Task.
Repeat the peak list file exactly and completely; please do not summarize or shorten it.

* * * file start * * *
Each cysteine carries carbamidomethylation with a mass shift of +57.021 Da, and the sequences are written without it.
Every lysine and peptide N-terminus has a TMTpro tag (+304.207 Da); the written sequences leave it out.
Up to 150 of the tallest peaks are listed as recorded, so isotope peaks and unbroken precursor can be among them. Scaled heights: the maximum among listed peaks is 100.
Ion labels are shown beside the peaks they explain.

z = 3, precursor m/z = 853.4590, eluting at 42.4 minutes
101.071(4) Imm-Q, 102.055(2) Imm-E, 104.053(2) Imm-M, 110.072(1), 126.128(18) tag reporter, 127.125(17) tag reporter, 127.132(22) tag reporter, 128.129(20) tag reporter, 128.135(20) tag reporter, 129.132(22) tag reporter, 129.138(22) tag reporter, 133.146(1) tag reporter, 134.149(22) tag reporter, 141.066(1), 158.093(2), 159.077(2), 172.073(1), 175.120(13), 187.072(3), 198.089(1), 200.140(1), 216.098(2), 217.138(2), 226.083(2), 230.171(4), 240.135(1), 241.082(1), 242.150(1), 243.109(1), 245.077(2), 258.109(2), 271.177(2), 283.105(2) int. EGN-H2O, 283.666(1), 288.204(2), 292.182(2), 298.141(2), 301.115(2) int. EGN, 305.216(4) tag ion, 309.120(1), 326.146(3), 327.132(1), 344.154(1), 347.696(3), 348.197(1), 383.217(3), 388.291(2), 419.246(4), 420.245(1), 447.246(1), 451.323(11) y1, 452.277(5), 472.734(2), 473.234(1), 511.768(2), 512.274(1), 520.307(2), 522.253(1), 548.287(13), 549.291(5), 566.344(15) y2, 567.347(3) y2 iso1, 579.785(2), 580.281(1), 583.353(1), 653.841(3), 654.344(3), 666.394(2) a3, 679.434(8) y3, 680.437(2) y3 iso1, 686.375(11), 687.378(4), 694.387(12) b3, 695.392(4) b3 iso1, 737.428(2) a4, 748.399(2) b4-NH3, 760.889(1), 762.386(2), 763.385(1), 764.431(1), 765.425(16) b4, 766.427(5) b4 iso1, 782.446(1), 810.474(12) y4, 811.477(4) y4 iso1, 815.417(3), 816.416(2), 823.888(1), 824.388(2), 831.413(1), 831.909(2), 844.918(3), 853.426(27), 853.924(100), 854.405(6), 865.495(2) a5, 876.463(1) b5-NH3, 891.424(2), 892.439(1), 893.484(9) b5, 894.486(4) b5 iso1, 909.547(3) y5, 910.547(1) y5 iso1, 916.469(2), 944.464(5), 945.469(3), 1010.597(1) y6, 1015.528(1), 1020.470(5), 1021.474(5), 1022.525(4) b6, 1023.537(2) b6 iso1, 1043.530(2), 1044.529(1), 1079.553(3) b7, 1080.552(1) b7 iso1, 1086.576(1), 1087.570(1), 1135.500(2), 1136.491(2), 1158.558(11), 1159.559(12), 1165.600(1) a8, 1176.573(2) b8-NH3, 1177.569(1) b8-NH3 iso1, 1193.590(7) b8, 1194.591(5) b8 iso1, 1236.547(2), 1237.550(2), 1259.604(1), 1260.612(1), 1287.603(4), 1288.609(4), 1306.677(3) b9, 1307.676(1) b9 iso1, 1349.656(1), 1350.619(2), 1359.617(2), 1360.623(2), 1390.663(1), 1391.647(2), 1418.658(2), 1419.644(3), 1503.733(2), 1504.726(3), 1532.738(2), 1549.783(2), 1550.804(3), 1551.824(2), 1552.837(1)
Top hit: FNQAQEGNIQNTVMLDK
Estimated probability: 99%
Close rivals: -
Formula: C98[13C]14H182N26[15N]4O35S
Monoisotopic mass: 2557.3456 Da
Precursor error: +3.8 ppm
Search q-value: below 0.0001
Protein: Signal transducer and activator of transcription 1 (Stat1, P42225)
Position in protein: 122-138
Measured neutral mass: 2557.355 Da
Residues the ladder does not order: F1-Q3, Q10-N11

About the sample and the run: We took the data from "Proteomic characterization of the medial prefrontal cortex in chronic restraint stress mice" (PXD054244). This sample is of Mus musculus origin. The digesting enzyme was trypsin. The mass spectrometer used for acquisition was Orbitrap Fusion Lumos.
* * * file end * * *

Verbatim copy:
Each cysteine carries carbamidomethylation with a mass shift of +57.021 Da, and the sequences are written without it.
Every lysine and peptide N-terminus has a TMTpro tag (+304.207 Da); the written sequences leave it out.
Up to 150 of the tallest peaks are listed as recorded, so isotope peaks and unbroken precursor can be among them. Scaled heights: the maximum among listed peaks is 100.
Ion labels are shown beside the peaks they explain.

z = 3, precursor m/z = 853.4590, eluting at 42.4 minutes
101.071(4) Imm-Q, 102.055(2) Imm-E, 104.053(2) Imm-M, 110.072(1), 126.128(18) tag reporter, 127.125(17) tag reporter, 127.132(22) tag reporter, 128.129(20) tag reporter, 128.135(20) tag reporter, 129.132(22) tag reporter, 129.138(22) tag reporter, 133.146(1) tag reporter, 134.149(22) tag reporter, 141.066(1), 158.093(2), 159.077(2), 172.073(1), 175.120(13), 187.072(3), 198.089(1), 200.140(1), 216.098(2), 217.138(2), 226.083(2), 230.171(4), 240.135(1), 241.082(1), 242.150(1), 243.109(1), 245.077(2), 258.109(2), 271.177(2), 283.105(2) int. EGN-H2O, 283.666(1), 288.204(2), 292.182(2), 298.141(2), 301.115(2) int. EGN, 305.216(4) tag ion, 309.120(1), 326.146(3), 327.132(1), 344.154(1), 347.696(3), 348.197(1), 383.217(3), 388.291(2), 419.246(4), 420.245(1), 447.246(1), 451.323(11) y1, 452.277(5), 472.734(2), 473.234(1), 511.768(2), 512.274(1), 520.307(2), 522.253(1), 548.287(13), 549.291(5), 566.344(15) y2, 567.347(3) y2 iso1, 579.785(2), 580.281(1), 583.353(1), 653.841(3), 654.344(3), 666.394(2) a3, 679.434(8) y3, 680.437(2) y3 iso1, 686.375(11), 687.378(4), 694.387(12) b3, 695.392(4) b3 iso1, 737.428(2) a4, 748.399(2) b4-NH3, 760.889(1), 762.386(2), 763.385(1), 764.431(1), 765.425(16) b4, 766.427(5) b4 iso1, 782.446(1), 810.474(12) y4, 811.477(4) y4 iso1, 815.417(3), 816.416(2), 823.888(1), 824.388(2), 831.413(1), 831.909(2), 844.918(3), 853.426(27), 853.924(100), 854.405(6), 865.495(2) a5, 876.463(1) b5-NH3, 891.424(2), 892.439(1), 893.484(9) b5, 894.486(4) b5 iso1, 909.547(3) y5, 910.547(1) y5 iso1, 916.469(2), 944.464(5), 945.469(3), 1010.597(1) y6, 1015.528(1), 1020.470(5), 1021.474(5), 1022.525(4) b6, 1023.537(2) b6 iso1, 1043.530(2), 1044.529(1), 1079.553(3) b7, 1080.552(1) b7 iso1, 1086.576(1), 1087.570(1), 1135.500(2), 1136.491(2), 1158.558(11), 1159.559(12), 1165.600(1) a8, 1176.573(2) b8-NH3, 1177.569(1) b8-NH3 iso1, 1193.590(7) b8, 1194.591(5) b8 iso1, 1236.547(2), 1237.550(2), 1259.604(1), 1260.612(1), 1287.603(4), 1288.609(4), 1306.677(3) b9, 1307.676(1) b9 iso1, 1349.656(1), 1350.619(2), 1359.617(2), 1360.623(2), 1390.663(1), 1391.647(2), 1418.658(2), 1419.644(3), 1503.733(2), 1504.726(3), 1532.738(2), 1549.783(2), 1550.804(3), 1551.824(2), 1552.837(1)
Top hit: FNQAQEGNIQNTVMLDK
Estimated probability: 99%
Close rivals: -
Formula: C98[13C]14H182N26[15N]4O35S
Monoisotopic mass: 2557.3456 Da
Precursor error: +3.8 ppm
Search q-value: below 0.0001
Protein: Signal transducer and activator of transcription 1 (Stat1, P42225)
Position in protein: 122-138
Measured neutral mass: 2557.355 Da
Residues the ladder does not order: F1-Q3, Q10-N11

About the sample and the run: We took the data from "Proteomic characterization of the medial prefrontal cortex in chronic restraint stress mice" (PXD054244). This sample is of Mus musculus origin. The digesting enzyme was trypsin. The mass spectrometer used for acquisition was Orbitrap Fusion Lumos.